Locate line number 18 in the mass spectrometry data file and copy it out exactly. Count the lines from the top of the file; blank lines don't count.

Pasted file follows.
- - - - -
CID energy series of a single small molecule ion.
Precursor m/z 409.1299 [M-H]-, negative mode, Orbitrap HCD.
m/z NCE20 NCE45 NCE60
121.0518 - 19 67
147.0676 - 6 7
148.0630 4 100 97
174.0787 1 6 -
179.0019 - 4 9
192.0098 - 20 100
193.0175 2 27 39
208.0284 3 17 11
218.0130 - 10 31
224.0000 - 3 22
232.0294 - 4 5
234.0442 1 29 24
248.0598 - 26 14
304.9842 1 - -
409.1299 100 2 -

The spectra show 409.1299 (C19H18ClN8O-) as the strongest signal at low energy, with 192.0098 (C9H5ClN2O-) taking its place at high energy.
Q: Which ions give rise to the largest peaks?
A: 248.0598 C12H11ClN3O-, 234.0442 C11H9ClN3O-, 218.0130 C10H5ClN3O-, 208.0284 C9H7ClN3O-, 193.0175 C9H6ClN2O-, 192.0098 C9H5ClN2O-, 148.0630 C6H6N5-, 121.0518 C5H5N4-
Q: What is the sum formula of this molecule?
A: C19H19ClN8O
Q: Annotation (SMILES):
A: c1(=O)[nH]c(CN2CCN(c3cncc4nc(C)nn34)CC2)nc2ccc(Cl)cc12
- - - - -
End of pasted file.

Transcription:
409.1299 100 2 -